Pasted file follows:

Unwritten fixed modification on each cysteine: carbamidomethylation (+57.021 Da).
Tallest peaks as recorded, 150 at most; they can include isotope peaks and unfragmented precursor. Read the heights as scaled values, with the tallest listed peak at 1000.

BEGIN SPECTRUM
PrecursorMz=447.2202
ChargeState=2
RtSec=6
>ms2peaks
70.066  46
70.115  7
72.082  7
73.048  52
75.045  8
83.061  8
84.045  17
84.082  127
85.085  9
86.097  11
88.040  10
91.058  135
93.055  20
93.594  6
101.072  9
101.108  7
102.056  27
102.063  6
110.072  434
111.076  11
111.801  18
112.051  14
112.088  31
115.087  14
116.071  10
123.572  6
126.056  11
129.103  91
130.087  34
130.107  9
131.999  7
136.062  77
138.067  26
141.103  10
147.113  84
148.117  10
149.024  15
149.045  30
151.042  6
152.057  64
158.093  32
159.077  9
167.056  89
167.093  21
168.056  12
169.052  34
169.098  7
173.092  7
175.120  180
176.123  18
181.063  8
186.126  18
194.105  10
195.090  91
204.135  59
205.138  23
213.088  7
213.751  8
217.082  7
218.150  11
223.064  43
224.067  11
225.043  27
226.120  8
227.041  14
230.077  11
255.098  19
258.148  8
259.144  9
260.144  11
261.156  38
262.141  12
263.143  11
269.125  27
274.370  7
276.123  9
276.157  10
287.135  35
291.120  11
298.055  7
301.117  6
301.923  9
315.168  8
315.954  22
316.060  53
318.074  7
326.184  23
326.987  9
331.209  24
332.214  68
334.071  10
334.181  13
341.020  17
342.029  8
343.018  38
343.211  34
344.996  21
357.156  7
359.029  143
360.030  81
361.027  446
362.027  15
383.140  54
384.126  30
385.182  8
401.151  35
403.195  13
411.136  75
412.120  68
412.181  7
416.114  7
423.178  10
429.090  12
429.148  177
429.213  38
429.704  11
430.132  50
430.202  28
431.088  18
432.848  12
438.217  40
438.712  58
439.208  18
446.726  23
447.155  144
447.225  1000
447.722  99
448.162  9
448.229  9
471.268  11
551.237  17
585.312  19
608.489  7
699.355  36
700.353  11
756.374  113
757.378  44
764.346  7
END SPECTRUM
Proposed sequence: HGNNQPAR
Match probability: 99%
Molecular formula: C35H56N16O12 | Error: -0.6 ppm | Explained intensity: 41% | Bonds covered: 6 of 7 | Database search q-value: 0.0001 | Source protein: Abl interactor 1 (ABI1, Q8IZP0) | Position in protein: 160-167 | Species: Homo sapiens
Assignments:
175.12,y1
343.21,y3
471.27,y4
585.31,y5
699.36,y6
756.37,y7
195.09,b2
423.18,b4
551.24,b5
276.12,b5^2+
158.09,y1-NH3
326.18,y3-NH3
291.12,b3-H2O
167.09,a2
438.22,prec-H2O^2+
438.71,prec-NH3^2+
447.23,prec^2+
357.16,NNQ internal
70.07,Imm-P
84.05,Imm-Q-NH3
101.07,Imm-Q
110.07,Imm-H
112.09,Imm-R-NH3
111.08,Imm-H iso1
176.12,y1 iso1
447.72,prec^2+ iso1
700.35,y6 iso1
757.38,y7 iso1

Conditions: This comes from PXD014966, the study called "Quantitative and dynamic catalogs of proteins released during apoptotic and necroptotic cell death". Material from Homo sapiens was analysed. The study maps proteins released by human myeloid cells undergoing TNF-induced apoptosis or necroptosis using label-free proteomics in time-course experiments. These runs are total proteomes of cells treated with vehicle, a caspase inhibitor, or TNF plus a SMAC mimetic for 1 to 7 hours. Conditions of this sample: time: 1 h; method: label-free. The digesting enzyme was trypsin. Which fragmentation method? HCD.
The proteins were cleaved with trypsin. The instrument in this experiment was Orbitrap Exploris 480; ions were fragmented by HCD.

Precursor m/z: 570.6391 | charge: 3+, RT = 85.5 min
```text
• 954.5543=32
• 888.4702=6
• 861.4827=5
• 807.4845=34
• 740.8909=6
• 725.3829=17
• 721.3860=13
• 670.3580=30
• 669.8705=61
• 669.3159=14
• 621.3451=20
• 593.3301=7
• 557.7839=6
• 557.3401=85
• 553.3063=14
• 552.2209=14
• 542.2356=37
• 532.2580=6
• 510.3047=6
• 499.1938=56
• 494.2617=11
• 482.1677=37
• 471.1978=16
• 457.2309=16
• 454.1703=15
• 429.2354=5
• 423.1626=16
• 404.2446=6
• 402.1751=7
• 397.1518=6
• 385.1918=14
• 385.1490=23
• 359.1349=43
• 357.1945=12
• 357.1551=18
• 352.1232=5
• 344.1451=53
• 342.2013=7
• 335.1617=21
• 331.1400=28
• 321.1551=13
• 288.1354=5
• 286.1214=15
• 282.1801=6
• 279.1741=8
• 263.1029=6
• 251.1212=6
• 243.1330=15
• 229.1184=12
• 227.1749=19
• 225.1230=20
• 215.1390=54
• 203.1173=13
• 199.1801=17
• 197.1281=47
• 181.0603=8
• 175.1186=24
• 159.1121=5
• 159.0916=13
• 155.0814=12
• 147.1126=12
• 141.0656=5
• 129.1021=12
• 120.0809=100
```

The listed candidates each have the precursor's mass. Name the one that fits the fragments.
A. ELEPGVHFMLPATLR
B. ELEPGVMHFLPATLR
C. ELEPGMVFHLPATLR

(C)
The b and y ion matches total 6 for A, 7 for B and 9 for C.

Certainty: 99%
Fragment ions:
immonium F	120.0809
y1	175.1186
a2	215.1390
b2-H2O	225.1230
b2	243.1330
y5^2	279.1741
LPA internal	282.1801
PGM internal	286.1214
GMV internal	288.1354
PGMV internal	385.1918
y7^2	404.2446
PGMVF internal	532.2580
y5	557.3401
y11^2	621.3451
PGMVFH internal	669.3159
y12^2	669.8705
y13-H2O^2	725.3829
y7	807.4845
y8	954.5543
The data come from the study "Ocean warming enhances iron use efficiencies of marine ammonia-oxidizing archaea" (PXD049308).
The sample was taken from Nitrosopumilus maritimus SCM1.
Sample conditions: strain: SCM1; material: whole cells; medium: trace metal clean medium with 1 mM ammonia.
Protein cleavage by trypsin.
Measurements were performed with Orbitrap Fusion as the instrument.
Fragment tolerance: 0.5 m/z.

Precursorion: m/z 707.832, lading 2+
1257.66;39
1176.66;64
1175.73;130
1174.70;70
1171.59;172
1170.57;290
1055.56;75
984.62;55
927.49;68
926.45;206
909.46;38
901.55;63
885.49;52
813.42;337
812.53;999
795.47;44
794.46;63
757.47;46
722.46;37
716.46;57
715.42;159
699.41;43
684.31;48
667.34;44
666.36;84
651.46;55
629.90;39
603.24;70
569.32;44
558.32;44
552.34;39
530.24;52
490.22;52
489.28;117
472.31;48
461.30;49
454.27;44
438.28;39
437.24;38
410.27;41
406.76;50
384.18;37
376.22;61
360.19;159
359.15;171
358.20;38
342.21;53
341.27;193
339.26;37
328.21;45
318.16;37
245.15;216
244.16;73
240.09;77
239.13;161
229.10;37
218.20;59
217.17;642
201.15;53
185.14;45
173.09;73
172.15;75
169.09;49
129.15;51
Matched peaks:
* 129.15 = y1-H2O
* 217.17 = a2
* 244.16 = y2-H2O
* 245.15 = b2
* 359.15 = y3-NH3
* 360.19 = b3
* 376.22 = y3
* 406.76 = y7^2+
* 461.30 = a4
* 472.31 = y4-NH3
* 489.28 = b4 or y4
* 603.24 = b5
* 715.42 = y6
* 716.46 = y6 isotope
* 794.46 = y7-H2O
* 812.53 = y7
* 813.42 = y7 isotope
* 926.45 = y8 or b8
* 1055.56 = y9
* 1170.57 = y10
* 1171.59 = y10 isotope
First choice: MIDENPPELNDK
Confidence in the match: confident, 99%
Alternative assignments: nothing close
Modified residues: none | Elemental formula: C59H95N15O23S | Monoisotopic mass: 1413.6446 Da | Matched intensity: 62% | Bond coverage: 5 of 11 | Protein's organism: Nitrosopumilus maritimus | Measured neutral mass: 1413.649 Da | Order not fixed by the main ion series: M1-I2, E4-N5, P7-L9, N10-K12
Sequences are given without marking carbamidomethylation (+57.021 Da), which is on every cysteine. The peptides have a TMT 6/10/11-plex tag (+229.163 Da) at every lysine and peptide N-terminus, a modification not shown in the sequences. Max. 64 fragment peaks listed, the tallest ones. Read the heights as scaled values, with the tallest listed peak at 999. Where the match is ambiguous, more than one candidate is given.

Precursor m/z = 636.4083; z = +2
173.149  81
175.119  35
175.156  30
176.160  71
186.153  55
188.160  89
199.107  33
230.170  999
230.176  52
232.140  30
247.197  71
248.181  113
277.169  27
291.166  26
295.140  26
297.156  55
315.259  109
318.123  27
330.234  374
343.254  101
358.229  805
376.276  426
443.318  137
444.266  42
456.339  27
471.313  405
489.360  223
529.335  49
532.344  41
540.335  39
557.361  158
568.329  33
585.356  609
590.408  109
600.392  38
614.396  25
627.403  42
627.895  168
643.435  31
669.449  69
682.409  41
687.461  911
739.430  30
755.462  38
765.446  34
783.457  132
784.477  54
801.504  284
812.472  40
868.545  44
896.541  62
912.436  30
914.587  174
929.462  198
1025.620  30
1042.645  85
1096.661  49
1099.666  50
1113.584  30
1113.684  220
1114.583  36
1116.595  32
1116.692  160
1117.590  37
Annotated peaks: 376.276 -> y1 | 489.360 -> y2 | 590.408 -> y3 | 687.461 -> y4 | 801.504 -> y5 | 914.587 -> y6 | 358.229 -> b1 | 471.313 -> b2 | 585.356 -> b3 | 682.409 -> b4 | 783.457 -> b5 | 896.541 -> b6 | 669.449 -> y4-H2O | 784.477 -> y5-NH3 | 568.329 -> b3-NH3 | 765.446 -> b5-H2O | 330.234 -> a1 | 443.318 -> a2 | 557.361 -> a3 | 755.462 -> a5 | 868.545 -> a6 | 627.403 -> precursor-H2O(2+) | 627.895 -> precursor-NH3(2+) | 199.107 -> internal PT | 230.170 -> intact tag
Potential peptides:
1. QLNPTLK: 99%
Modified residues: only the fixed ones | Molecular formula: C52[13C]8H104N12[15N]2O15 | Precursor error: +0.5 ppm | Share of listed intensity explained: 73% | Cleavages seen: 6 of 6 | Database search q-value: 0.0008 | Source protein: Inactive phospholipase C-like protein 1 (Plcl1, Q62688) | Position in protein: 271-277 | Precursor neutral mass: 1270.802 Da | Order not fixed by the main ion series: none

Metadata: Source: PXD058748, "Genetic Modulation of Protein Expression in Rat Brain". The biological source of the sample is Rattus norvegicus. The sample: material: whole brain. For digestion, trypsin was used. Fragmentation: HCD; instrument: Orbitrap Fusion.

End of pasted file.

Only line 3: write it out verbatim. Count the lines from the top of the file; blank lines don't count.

BEGIN SPECTRUM